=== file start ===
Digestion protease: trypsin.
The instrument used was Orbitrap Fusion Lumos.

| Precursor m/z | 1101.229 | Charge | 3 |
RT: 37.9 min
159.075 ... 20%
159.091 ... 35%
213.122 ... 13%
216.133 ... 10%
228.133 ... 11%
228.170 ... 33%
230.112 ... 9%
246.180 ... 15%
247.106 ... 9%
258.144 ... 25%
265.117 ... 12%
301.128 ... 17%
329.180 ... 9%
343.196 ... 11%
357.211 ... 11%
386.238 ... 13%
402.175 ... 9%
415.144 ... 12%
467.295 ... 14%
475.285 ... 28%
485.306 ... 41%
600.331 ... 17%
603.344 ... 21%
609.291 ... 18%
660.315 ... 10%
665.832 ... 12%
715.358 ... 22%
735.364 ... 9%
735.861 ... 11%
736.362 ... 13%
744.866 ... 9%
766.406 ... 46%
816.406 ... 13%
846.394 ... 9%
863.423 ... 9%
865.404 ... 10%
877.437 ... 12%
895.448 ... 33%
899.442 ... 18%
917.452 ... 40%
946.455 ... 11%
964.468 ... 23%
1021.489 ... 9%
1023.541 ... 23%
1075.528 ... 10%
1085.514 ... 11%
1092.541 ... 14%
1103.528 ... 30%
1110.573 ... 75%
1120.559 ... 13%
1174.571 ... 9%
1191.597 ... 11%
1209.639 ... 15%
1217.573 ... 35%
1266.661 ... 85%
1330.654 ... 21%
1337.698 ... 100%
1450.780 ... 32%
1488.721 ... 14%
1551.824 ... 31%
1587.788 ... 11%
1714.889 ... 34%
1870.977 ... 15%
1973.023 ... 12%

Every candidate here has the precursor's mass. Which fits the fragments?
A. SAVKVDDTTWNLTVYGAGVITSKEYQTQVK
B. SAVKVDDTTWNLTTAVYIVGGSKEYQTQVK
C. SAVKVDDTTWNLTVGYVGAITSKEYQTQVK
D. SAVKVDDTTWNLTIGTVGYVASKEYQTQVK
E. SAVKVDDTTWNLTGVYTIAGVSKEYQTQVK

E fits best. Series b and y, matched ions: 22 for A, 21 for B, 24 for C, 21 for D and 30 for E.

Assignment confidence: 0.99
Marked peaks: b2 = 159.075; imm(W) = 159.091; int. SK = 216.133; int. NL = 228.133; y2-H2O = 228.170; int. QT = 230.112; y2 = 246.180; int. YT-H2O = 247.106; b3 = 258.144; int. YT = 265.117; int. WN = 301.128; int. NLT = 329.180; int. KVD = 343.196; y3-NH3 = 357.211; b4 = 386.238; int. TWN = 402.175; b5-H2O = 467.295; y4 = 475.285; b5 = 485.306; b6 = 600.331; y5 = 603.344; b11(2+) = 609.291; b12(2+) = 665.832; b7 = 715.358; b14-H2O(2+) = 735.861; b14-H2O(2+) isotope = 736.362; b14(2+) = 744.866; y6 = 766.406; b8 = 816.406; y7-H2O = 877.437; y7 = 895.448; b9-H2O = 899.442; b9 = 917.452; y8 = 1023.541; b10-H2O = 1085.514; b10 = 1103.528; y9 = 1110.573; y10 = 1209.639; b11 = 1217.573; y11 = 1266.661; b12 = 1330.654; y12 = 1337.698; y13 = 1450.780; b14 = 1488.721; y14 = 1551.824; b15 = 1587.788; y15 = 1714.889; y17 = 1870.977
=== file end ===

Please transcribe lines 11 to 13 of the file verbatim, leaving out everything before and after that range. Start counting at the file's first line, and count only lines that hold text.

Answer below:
230.112 ... 9%
246.180 ... 15%
247.106 ... 9%